Breakfast/lunch/Dinner, what are you having?

Scepticalscribe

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I didn't feel like cooking today, so...

Chicken sandwich with fries, Cracker Barrel.
Idle but inquiring minds wish to know: What else was in that chicken sandwich? Mayo? Stuffing? Mustard? Cranberry sauce?
 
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Renzatic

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Idle but inquiring minds was to know: What else was in that chicken sandwich? Mayo? Stuffing? Mustard? Cranberry sauce?
Chicken, bacon, lettuce, tomato, drizzled with maple sauce, mayo nixed due to my general dislike of all things mayo.

It was decent enough. A little overcooked, but overall, it ate.
 

Scepticalscribe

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Chicken, bacon, lettuce, tomato, drizzled with maple sauce, mayo nixed due to my general dislike of all things mayo.

It was decent enough. A little overcooked, but overall, it ate.
Maple syrup?

Ever try blending that with mustard?

If you dislike mayo, have you ever attempted to make a classic homemade aioli - i.e. - garlic mayonnaise - as I did this evening? (Garlic (lots; I do not understand the concept of moderation when cooking with garlic), egg yolk (organic, free range, tastes better, and is a lot better for the quality of life for the hens), salt, and olive oil).
 

Renzatic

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Maple syrup?

Ever try blending that with mustard?
No, but that does sound interesting. I might need to give that a go next time I make a homemade chicken sandwich.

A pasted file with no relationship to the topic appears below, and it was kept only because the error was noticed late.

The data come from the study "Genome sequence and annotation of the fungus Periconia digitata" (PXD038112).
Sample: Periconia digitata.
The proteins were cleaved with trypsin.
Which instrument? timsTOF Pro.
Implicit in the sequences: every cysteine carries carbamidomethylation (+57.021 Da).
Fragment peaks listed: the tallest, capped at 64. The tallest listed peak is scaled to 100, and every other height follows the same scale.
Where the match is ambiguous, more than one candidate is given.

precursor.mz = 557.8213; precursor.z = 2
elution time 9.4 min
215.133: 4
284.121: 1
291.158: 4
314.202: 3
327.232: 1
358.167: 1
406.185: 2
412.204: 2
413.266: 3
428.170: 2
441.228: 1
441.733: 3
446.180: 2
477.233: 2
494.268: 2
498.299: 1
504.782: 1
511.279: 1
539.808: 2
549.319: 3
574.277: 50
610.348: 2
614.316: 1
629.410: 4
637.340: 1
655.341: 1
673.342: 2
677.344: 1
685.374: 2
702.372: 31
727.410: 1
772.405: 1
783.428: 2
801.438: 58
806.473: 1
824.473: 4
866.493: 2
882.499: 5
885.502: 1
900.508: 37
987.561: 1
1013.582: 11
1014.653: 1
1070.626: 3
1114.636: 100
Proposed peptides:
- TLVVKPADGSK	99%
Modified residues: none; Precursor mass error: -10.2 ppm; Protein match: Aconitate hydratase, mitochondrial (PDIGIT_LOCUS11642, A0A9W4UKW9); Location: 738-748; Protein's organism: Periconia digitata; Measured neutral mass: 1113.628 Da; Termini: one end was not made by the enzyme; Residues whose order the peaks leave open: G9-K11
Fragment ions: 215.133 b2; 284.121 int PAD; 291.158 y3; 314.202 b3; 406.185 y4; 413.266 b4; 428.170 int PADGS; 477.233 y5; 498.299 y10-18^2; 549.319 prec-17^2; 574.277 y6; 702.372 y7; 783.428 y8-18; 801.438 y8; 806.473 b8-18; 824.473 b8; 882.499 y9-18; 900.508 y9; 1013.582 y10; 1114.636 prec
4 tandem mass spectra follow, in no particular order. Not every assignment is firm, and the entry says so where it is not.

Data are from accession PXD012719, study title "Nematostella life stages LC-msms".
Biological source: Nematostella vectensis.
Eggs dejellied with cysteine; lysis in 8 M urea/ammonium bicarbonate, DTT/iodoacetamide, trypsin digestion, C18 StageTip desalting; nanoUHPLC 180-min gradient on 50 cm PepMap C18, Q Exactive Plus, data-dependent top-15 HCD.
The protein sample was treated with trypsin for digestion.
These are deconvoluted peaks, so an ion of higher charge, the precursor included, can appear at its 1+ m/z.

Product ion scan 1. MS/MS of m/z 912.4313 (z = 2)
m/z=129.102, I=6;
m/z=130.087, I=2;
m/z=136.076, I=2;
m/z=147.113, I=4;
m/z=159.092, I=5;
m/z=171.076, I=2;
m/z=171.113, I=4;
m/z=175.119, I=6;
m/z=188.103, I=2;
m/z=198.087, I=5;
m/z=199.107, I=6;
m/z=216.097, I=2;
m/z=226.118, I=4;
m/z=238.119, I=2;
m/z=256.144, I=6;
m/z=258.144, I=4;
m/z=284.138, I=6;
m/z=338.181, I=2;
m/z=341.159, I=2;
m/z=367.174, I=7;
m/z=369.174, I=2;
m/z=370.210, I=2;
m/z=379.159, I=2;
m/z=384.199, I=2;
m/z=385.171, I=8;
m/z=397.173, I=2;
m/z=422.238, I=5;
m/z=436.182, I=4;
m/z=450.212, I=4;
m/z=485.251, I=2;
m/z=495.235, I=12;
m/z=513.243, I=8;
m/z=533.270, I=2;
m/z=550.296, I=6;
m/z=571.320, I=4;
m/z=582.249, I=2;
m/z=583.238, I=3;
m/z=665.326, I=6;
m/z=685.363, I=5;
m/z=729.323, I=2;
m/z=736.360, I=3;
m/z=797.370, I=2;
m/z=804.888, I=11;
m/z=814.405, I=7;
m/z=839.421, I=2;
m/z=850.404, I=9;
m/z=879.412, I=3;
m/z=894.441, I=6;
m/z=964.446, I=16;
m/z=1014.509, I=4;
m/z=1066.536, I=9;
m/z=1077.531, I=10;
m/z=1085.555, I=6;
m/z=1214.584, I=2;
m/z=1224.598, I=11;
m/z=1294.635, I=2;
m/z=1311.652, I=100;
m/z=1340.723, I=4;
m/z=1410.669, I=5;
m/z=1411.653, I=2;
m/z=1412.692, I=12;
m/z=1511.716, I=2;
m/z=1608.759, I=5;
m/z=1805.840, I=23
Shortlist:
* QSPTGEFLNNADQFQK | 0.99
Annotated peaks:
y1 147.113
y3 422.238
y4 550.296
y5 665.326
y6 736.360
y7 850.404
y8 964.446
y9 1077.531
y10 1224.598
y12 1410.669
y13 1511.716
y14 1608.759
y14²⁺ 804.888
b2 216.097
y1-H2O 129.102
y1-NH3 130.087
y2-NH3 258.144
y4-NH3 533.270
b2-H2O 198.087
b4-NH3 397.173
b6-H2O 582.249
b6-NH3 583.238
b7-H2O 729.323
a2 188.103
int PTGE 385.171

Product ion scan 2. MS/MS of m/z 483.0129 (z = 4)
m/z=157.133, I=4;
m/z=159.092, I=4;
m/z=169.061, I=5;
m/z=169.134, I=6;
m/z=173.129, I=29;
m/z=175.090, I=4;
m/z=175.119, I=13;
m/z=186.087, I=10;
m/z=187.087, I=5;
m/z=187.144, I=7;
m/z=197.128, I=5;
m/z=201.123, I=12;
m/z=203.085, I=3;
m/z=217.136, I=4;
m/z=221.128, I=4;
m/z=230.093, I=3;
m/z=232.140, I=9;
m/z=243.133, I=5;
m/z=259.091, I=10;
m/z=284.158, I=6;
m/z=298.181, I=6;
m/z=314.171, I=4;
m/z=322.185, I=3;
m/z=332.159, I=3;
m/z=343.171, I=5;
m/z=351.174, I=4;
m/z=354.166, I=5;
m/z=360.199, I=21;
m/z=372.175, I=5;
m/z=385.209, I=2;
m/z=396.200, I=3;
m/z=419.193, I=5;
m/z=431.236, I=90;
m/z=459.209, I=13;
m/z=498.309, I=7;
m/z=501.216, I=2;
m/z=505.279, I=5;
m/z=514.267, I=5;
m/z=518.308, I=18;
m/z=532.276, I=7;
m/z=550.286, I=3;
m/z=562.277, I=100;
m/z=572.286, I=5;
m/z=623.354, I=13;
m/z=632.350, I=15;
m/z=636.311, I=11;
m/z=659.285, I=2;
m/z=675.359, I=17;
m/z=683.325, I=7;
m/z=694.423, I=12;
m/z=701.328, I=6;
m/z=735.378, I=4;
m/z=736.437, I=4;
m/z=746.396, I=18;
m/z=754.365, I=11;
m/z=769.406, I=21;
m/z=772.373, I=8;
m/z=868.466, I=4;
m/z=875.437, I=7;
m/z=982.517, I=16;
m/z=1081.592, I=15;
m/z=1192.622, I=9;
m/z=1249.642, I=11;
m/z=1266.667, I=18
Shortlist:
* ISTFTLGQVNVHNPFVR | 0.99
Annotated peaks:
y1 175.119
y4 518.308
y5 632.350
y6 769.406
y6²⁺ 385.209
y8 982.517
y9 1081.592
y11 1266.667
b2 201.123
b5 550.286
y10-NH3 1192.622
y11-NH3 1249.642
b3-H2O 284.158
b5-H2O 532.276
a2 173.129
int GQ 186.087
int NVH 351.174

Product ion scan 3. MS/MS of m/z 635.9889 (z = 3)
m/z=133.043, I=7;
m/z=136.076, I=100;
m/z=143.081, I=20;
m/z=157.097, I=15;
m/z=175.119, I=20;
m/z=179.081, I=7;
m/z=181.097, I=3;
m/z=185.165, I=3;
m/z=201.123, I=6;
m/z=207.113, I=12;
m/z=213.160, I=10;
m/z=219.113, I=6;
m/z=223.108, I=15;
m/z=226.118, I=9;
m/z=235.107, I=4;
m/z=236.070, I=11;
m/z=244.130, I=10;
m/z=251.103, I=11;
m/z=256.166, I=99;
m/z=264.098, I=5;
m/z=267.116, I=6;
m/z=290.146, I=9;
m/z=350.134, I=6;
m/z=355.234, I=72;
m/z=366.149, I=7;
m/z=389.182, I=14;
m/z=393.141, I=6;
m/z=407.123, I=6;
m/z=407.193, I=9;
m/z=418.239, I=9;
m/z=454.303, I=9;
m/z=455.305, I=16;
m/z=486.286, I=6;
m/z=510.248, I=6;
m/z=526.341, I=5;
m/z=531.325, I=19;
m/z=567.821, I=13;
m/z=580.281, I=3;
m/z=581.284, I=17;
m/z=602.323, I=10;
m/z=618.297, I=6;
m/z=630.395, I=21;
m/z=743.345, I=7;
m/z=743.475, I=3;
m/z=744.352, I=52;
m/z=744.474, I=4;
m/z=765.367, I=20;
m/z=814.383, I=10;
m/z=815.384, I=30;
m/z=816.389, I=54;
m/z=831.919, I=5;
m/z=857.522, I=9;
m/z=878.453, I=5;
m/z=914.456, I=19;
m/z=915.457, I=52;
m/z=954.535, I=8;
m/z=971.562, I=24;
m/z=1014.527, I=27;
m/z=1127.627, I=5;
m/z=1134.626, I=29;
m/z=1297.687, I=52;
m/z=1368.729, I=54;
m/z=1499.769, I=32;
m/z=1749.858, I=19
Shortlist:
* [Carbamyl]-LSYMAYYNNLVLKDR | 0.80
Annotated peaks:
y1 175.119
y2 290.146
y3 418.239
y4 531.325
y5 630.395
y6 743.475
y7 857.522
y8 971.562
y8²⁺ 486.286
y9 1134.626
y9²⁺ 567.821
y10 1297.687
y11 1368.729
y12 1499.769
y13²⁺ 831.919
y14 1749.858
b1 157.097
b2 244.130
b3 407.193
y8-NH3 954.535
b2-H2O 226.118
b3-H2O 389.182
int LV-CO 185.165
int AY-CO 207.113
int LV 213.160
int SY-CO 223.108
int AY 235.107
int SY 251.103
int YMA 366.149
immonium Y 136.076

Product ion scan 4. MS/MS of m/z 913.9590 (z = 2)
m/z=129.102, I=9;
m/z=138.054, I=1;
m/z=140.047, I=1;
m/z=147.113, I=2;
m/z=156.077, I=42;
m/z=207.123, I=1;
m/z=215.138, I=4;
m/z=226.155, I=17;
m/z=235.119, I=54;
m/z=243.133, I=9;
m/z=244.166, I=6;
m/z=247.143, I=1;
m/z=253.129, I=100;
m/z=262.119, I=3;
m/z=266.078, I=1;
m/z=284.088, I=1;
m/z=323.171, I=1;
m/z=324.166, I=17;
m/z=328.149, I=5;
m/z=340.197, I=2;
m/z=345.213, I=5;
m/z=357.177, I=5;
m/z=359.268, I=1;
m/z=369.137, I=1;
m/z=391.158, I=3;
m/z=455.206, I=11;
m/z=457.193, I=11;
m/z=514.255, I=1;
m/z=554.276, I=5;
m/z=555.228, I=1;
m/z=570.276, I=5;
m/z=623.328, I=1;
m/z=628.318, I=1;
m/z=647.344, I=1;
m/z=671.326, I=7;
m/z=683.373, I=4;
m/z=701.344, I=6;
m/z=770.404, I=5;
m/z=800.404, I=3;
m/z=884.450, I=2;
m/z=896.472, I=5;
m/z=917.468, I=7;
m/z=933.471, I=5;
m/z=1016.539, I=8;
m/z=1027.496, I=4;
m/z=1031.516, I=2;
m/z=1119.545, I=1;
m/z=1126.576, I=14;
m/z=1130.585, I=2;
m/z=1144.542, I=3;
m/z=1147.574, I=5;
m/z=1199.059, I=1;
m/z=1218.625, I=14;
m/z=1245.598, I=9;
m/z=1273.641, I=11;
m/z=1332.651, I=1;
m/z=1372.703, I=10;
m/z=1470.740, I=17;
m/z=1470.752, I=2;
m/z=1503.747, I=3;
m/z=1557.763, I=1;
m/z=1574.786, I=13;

If you dislike mayo, have you ever attempted to make a classic homemade aioli - i.e. - garlic mayonnaise - as I did this evening? (Garlic (lots; I do not understand the concept of moderation when cooking with garlic), egg yolk (organic, free range, tastes better, and is a lot better for the quality of life for the hens), salt, and olive oil).
There are only a handful of things containing mayo that I can endure. I did once make a cayenne pepper sauce that used mayo as a base, and the pepper disguised the flavor enough that I was able to eat it.

...gaw, I hate this. I'm fairly unsatisfied with what I ate, but I'm too full to go out and try for anything better.
 

Scepticalscribe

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Maple syrup with a smooth mustard, or even, one of those smooth, sweet, mustards (such as fig mustard), could work very well.

The only reason I mentioned aioli (apart from the fact that I had my French class this evening, thus, matters French were on my mind, and then I discovered a craving for homemade aioli as I had crab claws to hand, ten minutes work, glass of white Burgundy nearby to offer inspiration) is that classic aioli (i.e. the original, homemade garlic mayonnaise) is comprised of totally natural ingredients (the basics are olive oil, egg yolks, garlic, salt) i.e. no additives or preservatives, or weird chemicals, or funny e-numbers, some of which might be found in a jar of shop bought mayonnaise.
 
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lizkat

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Supper tonight is spicy stir fried chopped eggplant. First coat the chopped eggplant (about three or four cups) with a little cornstarch after having sweated it with a bit of vinegar and salt, rinsed and patted dry, then fry until golden brown in some grapeseed oil and set aside. Then put into the fry pan a little more oil, couple tablespoons each of minced garlic and ginger, the chopped white parts and some of the green parts of four or five scallions (reserving a bit of the green parts for garnish) plus five or six little finely chopped green chiles... fry that a little, add dash of red pepper flake, couple tablespoons of soy sauce, a tad of rice vinegar, a little sugar and some water to make the sauce, thicken with a slurry made of a little more cold water and a tablespoon or so of cornstarch. Then add back the fried eggplant pieces and mix well over medium heat to coat with the sauce. Kill the heat, plate up the dish and garnish w/ some of the green parts of scallions and a teaspoon or so of sesame seeds. Yeah no leftovers, so no clue if it's twice as hot the next day behind the pepper flake and chiles.